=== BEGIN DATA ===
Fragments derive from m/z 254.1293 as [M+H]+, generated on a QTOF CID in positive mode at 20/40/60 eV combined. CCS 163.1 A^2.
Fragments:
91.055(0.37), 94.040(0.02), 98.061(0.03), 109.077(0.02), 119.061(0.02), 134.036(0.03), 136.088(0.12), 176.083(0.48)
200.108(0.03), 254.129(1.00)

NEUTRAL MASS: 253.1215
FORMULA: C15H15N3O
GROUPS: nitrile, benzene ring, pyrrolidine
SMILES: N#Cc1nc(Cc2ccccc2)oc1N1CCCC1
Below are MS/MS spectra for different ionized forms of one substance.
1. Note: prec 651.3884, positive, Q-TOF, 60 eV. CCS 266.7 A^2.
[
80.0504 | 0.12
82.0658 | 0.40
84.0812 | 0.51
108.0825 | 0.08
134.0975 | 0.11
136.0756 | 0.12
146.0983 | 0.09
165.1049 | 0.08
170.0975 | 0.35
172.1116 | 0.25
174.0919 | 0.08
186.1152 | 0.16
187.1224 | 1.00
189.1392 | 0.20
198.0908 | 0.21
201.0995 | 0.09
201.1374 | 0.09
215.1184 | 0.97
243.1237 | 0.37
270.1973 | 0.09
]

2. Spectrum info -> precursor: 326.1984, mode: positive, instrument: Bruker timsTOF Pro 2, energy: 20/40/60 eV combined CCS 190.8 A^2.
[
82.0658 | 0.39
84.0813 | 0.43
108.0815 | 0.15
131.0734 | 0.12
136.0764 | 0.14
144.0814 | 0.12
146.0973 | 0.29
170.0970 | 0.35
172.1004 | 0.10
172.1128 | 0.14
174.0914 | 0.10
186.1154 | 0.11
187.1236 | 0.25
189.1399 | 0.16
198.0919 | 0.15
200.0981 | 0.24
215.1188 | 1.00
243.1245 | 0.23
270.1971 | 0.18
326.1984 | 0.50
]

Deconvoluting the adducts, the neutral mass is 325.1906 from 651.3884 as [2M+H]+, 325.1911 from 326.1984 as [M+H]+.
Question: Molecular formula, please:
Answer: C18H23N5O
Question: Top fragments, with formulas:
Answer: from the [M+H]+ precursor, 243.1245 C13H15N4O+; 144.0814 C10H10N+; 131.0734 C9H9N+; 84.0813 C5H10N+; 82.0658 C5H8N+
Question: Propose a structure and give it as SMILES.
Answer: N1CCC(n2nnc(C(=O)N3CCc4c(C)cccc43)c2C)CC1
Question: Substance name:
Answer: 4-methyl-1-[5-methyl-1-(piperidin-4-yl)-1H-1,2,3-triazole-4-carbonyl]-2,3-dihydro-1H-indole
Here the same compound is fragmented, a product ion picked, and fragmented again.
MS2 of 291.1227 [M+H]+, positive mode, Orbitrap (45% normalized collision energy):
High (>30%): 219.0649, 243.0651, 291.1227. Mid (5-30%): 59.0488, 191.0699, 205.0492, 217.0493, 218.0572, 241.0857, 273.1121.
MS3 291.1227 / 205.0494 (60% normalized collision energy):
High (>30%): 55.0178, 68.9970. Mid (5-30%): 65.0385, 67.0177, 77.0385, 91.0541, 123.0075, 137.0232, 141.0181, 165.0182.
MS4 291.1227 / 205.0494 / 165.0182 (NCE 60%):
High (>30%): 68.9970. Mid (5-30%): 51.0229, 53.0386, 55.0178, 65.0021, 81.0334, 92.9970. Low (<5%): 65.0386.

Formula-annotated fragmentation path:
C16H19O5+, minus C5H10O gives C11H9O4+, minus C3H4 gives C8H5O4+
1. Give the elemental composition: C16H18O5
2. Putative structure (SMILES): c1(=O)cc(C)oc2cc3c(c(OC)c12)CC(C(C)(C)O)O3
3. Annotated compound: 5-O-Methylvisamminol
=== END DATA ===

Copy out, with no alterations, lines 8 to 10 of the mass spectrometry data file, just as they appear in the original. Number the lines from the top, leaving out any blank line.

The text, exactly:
SMILES: N#Cc1nc(Cc2ccccc2)oc1N1CCCC1
Below are MS/MS spectra for different ionized forms of one substance.
1. Note: prec 651.3884, positive, Q-TOF, 60 eV. CCS 266.7 A^2.